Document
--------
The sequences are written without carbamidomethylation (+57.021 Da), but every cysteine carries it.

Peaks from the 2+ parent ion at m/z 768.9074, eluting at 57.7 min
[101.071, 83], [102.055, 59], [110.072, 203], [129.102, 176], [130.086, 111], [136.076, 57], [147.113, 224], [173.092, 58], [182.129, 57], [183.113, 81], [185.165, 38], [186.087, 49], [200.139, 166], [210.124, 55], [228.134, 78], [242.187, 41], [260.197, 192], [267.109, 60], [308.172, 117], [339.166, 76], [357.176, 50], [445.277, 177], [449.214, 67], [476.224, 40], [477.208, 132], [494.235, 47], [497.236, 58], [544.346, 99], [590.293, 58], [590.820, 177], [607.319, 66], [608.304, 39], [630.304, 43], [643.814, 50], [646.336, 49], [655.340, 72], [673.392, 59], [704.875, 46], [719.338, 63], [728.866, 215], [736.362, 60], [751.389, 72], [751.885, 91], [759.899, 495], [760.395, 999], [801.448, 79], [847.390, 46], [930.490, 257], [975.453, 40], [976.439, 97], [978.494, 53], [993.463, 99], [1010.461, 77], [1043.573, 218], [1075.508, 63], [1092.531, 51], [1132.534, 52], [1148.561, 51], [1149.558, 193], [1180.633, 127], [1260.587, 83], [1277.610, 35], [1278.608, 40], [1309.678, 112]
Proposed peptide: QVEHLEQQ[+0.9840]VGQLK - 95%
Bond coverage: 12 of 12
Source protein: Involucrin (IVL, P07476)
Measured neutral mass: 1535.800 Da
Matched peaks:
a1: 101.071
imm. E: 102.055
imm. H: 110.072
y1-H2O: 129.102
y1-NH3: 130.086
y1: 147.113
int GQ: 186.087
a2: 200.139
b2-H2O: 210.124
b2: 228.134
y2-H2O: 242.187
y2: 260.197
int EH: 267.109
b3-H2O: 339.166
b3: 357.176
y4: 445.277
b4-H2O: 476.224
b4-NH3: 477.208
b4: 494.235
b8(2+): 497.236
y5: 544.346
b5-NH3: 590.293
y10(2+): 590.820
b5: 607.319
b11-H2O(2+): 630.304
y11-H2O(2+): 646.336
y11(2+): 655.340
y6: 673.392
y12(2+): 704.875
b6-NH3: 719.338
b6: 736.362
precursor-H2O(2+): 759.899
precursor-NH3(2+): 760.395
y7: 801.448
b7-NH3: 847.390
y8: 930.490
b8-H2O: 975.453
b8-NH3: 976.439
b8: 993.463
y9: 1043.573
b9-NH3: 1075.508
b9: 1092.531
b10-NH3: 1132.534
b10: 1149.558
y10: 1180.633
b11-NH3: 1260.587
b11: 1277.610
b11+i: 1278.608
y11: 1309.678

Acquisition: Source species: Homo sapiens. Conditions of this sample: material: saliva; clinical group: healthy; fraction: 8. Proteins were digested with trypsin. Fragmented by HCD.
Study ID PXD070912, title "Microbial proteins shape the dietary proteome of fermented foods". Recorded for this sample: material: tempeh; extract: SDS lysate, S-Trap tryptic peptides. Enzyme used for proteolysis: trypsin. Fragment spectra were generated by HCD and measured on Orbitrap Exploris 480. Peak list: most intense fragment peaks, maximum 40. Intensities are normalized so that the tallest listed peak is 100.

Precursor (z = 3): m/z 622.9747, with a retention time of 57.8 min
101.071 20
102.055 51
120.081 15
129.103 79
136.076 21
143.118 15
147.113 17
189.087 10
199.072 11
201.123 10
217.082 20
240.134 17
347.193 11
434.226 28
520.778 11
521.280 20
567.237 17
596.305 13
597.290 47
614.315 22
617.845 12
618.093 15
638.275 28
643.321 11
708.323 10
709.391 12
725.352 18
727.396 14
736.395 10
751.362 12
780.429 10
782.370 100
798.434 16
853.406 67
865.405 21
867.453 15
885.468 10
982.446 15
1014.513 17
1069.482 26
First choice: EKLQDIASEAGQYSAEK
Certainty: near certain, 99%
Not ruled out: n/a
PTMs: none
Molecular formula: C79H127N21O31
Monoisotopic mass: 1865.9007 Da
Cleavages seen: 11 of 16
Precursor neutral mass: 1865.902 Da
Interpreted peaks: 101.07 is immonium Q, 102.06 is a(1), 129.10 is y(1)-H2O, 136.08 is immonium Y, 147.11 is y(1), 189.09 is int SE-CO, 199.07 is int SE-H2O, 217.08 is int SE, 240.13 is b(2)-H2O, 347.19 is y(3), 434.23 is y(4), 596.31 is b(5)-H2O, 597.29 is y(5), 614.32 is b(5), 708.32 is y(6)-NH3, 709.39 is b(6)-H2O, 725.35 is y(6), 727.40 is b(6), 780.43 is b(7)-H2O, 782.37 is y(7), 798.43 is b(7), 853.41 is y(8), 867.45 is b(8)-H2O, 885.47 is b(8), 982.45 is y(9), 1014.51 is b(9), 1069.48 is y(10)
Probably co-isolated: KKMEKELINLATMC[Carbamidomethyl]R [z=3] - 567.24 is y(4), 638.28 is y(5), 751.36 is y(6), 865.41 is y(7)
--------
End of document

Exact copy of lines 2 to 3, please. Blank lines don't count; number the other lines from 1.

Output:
Peaks from the 2+ parent ion at m/z 768.9074, eluting at 57.7 min
[101.071, 83], [102.055, 59], [110.072, 203], [129.102, 176], [130.086, 111], [136.076, 57], [147.113, 224], [173.092, 58], [182.129, 57], [183.113, 81], [185.165, 38], [186.087, 49], [200.139, 166], [210.124, 55], [228.134, 78], [242.187, 41], [260.197, 192], [267.109, 60], [308.172, 117], [339.166, 76], [357.176, 50], [445.277, 177], [449.214, 67], [476.224, 40], [477.208, 132], [494.235, 47], [497.236, 58], [544.346, 99], [590.293, 58], [590.820, 177], [607.319, 66], [608.304, 39], [630.304, 43], [643.814, 50], [646.336, 49], [655.340, 72], [673.392, 59], [704.875, 46], [719.338, 63], [728.866, 215], [736.362, 60], [751.389, 72], [751.885, 91], [759.899, 495], [760.395, 999], [801.448, 79], [847.390, 46], [930.490, 257], [975.453, 40], [976.439, 97], [978.494, 53], [993.463, 99], [1010.461, 77], [1043.573, 218], [1075.508, 63], [1092.531, 51], [1132.534, 52], [1148.561, 51], [1149.558, 193], [1180.633, 127], [1260.587, 83], [1277.610, 35], [1278.608, 40], [1309.678, 112]